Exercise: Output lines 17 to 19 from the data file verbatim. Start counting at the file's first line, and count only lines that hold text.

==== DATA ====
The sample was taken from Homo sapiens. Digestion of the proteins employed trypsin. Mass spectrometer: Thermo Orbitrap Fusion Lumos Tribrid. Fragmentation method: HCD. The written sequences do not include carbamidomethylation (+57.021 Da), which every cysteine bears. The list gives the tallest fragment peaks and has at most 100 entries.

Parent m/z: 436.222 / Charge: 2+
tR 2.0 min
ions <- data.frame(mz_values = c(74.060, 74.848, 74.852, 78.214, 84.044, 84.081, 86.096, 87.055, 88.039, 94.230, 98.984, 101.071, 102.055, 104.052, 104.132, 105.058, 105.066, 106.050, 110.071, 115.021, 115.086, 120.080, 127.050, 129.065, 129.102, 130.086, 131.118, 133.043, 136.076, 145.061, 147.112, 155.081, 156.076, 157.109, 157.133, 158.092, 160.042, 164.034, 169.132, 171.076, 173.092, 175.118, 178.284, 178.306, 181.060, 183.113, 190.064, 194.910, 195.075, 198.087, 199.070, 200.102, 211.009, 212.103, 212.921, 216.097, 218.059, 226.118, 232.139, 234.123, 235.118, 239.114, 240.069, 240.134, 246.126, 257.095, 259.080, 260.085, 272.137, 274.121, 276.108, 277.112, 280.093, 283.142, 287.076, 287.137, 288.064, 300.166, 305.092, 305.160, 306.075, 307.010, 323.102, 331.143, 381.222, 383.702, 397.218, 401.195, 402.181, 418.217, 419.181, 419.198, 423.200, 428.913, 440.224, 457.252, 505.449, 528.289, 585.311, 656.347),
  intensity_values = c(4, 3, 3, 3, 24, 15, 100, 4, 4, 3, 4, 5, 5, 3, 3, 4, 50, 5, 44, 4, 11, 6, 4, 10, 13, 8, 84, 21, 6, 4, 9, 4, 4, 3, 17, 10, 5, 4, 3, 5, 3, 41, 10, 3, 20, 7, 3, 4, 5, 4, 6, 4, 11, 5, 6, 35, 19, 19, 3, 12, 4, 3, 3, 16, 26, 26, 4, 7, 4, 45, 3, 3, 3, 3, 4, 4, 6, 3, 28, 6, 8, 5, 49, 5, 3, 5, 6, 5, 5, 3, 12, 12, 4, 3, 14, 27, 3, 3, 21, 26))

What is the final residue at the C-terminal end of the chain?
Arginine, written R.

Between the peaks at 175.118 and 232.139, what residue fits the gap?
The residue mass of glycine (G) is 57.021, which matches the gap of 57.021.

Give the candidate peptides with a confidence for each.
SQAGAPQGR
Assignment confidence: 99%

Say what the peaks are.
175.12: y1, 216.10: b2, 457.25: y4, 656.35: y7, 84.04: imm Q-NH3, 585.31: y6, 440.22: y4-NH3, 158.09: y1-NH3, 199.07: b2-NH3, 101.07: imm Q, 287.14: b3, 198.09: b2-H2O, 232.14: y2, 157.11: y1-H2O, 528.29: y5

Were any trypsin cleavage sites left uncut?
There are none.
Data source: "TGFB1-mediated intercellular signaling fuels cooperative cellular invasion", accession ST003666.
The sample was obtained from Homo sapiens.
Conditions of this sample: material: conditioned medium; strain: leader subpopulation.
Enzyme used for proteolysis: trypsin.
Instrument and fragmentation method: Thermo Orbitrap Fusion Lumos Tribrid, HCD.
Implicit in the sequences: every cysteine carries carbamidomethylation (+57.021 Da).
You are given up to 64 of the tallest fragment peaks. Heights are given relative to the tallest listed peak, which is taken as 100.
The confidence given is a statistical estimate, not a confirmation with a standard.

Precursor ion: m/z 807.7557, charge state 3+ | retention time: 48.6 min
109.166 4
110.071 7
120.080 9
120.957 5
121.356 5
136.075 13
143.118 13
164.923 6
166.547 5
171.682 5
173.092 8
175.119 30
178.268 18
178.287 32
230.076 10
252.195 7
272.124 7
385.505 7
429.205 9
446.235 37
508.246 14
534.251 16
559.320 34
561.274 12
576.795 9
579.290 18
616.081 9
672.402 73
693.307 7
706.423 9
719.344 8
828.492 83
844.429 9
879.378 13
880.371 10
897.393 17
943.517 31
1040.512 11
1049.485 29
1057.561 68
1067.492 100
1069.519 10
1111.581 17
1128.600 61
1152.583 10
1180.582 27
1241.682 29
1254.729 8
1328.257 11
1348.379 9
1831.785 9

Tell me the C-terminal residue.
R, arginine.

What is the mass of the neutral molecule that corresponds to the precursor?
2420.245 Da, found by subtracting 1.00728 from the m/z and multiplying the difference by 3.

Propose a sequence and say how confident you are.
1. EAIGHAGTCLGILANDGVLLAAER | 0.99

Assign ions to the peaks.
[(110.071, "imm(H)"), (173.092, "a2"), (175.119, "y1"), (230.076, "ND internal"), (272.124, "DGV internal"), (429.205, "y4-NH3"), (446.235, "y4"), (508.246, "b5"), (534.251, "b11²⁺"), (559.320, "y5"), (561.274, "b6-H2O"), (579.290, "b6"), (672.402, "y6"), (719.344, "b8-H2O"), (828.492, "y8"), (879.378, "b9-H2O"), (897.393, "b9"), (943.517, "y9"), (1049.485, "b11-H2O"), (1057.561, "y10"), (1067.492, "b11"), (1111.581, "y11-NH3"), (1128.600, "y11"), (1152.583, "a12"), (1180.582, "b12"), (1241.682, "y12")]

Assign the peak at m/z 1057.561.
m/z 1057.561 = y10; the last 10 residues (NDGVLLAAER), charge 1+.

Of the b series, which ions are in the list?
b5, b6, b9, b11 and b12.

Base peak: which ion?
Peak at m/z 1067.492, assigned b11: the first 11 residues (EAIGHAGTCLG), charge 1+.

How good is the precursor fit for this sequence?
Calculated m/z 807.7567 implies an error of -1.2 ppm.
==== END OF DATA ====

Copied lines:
Data source: "TGFB1-mediated intercellular signaling fuels cooperative cellular invasion", accession ST003666.
The sample was obtained from Homo sapiens.
Conditions of this sample: material: conditioned medium; strain: leader subpopulation.